Objectives: Recently, the Food and Drug Administration (FDA) warned of a prolonged QT interval and torsade de pointes as a complication of droperidol (DROP). We sought to determine the frequency of a significantly prolonged QT interval (LQT) in patients who received DROP, and to compare this with the QT interval of patients not receiving DROP. Methods: The EmSTAT electronic patient database was searched from January 1, 1997, through November 30, 2001, for all patients who received DROP. Those who had an electrocardiogram (ECG) ordered at least 30 minutes after administration of DROP were identified. These ECGs were reviewed and the computerized corrected QT intervals (QTc) were recorded. A medication-induced QTc of less than 480 ms is generally considered safe; we defined LQT by QTc greater than 480 ms. Medical records of patients with LQT were further reviewed for previous ECGs, contributing medical conditions, and adverse events. The QTc's of 100 consecutive patients who did not receive DROP were reviewed as controls. Data were analyzed with descriptive statistics and Fisher's exact test. Results: 15,374 patients received 18,020 doses of DROP; 682 had an ECG recorded after DROP, 450 were obtained at least 30 minutes after administration. LQT was found in 17 patients, 1 had left bundle branch block (LBBB), 1 had a paced rhythm, 1 had right bundle branch block (RBBB), resulting in a total of 14 with a normal QRS and LQT (3.1%). Four of these 14 had previously documented LQT not associated with DROP. None had an adverse event related to LQT. Of 100 consecutive patients in the control group, 4 had LQT (4.0%) (p = 0.76) Conclusions: Our study does not support an effect of DROP on the frequency of LQT.

QT Prolongation and Cardiac Arrhythmias Associated with Droperidol Use in Critical Emergency Department Patients

Marc Martel, James Miner, Seth Lashkowitz, Mark Danahy, Joseph Clinton and Michelle Biros
Hennepin County Medical Center: Minneapolis, MN   SAEM Boston 2003
Background: QT prolongation and torsade de pointes (TdP) have been reported as a complication of droperidol (Drop). Objectives: To determine the change in the corrected QT interval (QTc) and the incidence of cardiac arrhythmias in critically ill patients who received Drop. Methods: The medical records of all critical care ED patients from 1/1/1997 to 12/31/2001 were hand searched for those who received Drop and an ECG in the ED. Drop dose, ECG time, QTc intervals, and cardiac rhythm were reviewed. ECGs with atrial fib/flutter, right or left bundle branch block, or paced rhythms were excluded. Data was analyzed in 3 groups, patients with an ECG recorded only before Drop, only after Drop, and those with ECGs both before and after Drop. Data was analyzed using descriptive statistics and chi-squared. Results: 11,583 charts were reviewed, 1172 patients received Drop, and 396 had both an ECG and Drop in the ED. 44 patients were excluded due to abnormal rhythm, bundle branch block, or paced rhythm. 96 patients had an ECG only before Drop (mean 33.3min prior), average dose of 2.75mg, and mean QTc of 435.0ms (95% CI 428.1–441.9ms). 186 patients had an ECG only after Drop (mean 25.9min after), average dose of 3.68mg, and mean QTc of 433.3ms (95% CI 427.8 to 438.8ms). 114 patients had ECGs before and after Drop (mean time 28.2min before, 108.8min after), average dose of 2.21mg, and mean QTc of 435.7ms (95% CI 426.7–444.7ms) and 435.8ms (95% CI 427.5–444.1ms) before and after Drop, respectively. The mean ratio of the QTc before and after Drop is 1.005 (95% CI 0.985–1.025). 2 patients had ventricular arrhythmias in the before Drop group, 3 in the after Drop group, and 4 in the before and after Drop group (p = 0.5). 1 patient had an unrecorded event of TdP with a QTc of 466ms after conversion. Conclusions: We detected no statistical difference in the change of the QTc interval or occurrence of ventricular arrhythmias in critically ill patients who received Drop.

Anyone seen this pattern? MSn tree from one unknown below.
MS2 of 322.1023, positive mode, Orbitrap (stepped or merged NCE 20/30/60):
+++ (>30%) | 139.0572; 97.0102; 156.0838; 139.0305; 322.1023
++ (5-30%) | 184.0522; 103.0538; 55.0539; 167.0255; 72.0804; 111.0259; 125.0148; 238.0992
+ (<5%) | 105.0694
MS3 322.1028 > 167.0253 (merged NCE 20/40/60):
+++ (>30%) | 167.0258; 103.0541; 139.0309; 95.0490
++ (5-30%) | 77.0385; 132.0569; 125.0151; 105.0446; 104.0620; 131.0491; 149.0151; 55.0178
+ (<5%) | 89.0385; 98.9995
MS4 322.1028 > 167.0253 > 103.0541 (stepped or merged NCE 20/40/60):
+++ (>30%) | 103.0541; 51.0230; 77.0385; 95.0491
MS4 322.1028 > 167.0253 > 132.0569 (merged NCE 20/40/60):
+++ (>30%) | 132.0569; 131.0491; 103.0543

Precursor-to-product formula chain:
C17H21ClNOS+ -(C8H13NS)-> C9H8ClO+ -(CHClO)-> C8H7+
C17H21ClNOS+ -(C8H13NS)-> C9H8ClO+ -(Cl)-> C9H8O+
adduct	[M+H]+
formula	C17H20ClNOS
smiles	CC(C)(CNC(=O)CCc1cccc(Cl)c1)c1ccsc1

1. Thanks for this case and an easy to understand explanation about long qt syndrome

  2. Sir, is there U wave immediately after inverted T wave in V1?

    1. It does appear so, but if you look down to V2, V3, and lead II, you see that this apparent U-wave is occurring while the T-wave is still there. So it must be a biphasic T-wave.


DEAR READER: We welcome your Comments! Unfortunately — due to a recent marked increase in SPAM — we have had to restrict commenting to Users with a GOOGLE Account. If you do not yet have a Google account — it should not take long to register. Comments give US feedback on how well Dr. Smith’s ECG Blog is addressing your needs — and they help to clarify concepts of interest to all readers. THANK YOU for your continued support!

Recommended Resources